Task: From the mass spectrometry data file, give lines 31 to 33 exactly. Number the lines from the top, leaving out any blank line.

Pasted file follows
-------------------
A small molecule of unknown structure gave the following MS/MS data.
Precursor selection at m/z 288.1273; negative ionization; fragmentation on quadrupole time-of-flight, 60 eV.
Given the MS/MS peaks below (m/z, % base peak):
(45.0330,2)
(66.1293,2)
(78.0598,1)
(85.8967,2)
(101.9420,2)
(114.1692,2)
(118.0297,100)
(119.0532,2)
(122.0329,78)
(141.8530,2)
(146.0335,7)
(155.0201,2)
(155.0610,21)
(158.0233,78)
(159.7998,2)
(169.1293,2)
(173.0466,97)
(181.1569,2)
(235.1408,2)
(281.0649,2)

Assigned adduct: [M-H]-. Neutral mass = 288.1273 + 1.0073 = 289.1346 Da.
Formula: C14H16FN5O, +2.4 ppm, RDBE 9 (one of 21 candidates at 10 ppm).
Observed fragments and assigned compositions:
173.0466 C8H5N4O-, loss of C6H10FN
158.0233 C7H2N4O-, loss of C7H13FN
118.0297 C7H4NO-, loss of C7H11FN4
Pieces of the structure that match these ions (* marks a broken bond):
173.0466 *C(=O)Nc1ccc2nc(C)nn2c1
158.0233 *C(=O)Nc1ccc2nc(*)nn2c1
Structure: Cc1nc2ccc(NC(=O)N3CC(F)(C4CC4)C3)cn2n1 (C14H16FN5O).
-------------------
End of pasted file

173.0466 *C(=O)Nc1ccc2nc(C)nn2c1
158.0233 *C(=O)Nc1ccc2nc(*)nn2c1
Structure: Cc1nc2ccc(NC(=O)N3CC(F)(C4CC4)C3)cn2n1 (C14H16FN5O).